Industrial Acquisition – General vs Actual Vacancy
Anonymous# 1 year, 5 months ago
I’m underwriting a 7 tenant acquisition for a warehouse, but am having trouble understanding how the General Vacancy section works. With large MF, I get that I could drop in 5% and that would give me a good idea as an overall picture of the performance. However, since I only have 7 tenants, I want to get more granular, as a general vacancy assumption will overly penalize the financial metrics, as there should be seasons where we are 100% occupied.
What’s the best way to go about reflecting actual vacancy vs general vacancy in the model? Originally, I thought I should set the General Vacancy on ORI-OpSt to 0% then just use the ORI-RR tab to reflect downtime / concessions. However, if I do that, the ORI-OpSt and Property CF tabs make it look like I’m never vacant…so that can’t be the right answer.
Do I go into the ORI-Calc tab an delete out the Renewal Income section to reflect actual vacancy?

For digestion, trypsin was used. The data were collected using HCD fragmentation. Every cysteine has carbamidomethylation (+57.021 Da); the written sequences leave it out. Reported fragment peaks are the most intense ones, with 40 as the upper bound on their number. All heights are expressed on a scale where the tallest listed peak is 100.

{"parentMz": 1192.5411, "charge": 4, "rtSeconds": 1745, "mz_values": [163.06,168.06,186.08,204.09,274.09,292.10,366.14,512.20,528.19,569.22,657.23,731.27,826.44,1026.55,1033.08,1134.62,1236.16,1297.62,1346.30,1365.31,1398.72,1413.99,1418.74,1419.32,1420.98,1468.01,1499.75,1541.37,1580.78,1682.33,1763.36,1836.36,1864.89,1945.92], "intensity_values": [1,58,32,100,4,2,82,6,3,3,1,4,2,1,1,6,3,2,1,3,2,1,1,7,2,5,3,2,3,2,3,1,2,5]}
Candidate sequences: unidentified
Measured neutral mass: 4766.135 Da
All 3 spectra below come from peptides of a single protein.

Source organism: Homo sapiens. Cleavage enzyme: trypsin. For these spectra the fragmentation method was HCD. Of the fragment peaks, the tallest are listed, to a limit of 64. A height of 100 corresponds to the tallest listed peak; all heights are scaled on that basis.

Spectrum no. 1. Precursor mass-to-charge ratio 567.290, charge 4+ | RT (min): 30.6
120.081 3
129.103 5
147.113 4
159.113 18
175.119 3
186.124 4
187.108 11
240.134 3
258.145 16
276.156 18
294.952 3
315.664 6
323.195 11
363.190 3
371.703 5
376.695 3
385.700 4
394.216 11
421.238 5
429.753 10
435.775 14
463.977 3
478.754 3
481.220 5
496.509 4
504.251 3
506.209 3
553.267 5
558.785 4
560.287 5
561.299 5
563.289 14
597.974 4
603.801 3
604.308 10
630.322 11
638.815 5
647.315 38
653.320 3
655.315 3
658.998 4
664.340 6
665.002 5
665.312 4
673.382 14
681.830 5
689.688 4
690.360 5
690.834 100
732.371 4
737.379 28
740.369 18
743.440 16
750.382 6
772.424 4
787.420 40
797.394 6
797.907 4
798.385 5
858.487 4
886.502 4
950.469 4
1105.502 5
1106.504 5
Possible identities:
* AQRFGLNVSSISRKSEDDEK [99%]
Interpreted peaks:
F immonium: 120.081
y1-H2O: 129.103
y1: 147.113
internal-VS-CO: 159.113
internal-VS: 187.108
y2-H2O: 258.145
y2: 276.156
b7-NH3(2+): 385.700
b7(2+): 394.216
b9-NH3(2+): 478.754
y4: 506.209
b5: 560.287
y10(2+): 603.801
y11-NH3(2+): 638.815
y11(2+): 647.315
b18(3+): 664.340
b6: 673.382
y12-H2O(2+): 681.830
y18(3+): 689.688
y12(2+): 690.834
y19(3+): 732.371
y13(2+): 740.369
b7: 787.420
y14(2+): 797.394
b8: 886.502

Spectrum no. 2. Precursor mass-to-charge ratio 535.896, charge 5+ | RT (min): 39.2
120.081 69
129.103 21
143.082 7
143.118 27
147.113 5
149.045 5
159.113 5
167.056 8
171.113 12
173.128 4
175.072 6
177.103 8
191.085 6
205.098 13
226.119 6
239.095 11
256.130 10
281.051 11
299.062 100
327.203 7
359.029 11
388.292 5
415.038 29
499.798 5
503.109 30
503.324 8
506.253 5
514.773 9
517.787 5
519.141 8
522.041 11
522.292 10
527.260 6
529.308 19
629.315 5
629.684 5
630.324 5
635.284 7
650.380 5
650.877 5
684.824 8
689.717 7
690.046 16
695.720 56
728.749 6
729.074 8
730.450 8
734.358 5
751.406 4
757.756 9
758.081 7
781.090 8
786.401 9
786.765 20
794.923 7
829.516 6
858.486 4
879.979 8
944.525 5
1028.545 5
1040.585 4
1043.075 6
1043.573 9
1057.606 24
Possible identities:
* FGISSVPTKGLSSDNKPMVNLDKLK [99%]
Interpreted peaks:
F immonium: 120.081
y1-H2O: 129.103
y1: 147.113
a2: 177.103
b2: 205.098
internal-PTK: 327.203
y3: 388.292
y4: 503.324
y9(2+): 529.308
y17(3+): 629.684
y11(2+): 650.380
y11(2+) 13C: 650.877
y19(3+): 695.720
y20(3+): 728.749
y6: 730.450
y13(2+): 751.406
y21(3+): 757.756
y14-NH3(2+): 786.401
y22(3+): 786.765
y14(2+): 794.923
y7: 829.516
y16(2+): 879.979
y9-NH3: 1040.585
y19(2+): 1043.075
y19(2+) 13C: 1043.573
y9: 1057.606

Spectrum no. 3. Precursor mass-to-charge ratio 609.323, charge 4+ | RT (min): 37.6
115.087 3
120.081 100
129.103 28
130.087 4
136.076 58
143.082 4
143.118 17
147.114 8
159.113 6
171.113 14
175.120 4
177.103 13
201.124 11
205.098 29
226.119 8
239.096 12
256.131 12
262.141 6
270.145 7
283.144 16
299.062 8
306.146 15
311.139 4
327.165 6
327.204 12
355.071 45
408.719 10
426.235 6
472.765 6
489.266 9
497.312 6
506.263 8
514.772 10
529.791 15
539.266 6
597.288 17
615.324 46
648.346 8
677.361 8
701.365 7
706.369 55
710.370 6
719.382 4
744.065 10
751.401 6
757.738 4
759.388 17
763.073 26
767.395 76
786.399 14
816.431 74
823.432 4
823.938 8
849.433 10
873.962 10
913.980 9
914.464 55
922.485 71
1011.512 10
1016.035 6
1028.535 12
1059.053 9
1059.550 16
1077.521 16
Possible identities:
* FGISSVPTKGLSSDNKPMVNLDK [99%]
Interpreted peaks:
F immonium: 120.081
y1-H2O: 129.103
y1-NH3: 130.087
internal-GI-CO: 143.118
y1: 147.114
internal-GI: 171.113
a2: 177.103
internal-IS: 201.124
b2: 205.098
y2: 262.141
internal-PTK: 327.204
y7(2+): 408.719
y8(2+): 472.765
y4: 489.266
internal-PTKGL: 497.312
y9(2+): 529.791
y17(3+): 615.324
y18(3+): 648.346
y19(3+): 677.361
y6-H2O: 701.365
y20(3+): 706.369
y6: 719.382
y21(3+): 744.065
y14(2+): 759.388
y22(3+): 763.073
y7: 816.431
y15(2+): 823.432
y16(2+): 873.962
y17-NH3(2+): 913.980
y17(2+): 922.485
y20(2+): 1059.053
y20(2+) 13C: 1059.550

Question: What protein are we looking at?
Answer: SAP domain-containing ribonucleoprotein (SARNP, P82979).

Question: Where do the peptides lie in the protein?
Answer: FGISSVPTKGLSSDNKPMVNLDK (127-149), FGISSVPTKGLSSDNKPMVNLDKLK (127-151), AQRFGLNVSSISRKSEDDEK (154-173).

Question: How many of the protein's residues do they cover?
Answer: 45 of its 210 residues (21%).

A little help would be awesome. Thanks!Spencer BurtonKeymaster# 1 year, 4 months ago
Sorry for the delayed response here!
This is a great observation. I would suggest still using some General Vacancy, as it’s a reflection of the credit loss risk at the property. Nevertheless, I understand the conundrum about hitting the deal too hard with a General Vacancy.
With that said, the ORI module will apply downtime between leases. So if you have seven leases, when each lease expires there will be down months when occupancy will drop. This is determined by the 1st generation lease terms (ORI-RR – columsn I and J), future generation lease length (column BK) future generation renewal probability (column BJ), and future generation downtime (column BL).
You can then go to row 56 of the ORI-OpSt tab and track the physical occupancy at the property.
If you want more granularity and the above isn’t enough. You can manually restrict max occupancy using the ‘Available Space %’ row (row 55 on ORI-OpSt) tab. So you could manually max income out at say 95% during certain periods.
Hope this was helpful!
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